The CPD Blog is intended to stimulate dialog among scholars and practitioners from around the world in the public diplomacy sphere. The opinions represented here are the authors' own and do not necessarily reflect CPD's views. For blogger guidelines, click here.
Jami Fullerton shares her takeaways from a "ground-breaking" AEJMC symposium.
Damage to America’s image isn’t the only reason to re-think our gun laws, but it is another consideration with this controversial policy.
I received a letter from the U.S. State Department last week. It was from a program officer in the office of International Visitors thanking me for hosting three Chinese journalists who were visiting the United States as part of the State Department’s Edward R. Murrow exchange program. It was a very nice thank-you note. The last line read: “Your generosity and kindness made a lasting, positive impression, helping advance the cause of America’s public diplomacy effort.”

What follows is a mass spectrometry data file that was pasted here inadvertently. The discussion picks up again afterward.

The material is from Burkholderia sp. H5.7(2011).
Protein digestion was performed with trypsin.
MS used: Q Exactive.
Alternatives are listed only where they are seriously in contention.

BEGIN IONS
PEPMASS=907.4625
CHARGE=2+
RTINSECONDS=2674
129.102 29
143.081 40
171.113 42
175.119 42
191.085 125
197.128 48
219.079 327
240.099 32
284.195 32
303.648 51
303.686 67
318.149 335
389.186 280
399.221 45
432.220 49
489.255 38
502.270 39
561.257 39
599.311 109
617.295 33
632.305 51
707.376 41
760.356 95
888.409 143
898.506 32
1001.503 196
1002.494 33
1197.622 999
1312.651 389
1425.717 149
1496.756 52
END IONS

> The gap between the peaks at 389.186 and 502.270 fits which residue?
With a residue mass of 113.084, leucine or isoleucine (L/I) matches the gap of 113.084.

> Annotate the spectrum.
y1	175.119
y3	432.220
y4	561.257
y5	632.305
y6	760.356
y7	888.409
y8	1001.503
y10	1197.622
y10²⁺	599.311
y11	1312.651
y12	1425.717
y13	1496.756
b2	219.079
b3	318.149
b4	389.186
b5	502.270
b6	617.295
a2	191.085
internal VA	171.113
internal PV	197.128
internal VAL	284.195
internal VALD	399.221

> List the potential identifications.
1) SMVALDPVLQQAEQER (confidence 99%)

Often, those of us who study public diplomacy forget about the hard work put forth daily by thousands of U.S. volunteers working as citizen diplomats.
The recent senseless shooting of Christopher Lane, an Australian student athlete who was on a baseball scholarship at a small Oklahoma state university, is so sad and disturbing that it shakes our souls. It is hard to imagine the horror and sadness that his family and friends in Australia and Oklahoma must be experiencing at this moment. Nothing can explain why three “bored” teenagers would randomly kill a young man while he was jogging down a quiet road on a late summer day in an otherwise peaceful, small Oklahoma town.
People, Places, Power | Season 2, Episode 33: What’s in a Name? Renaming Places as a Strategic Gambit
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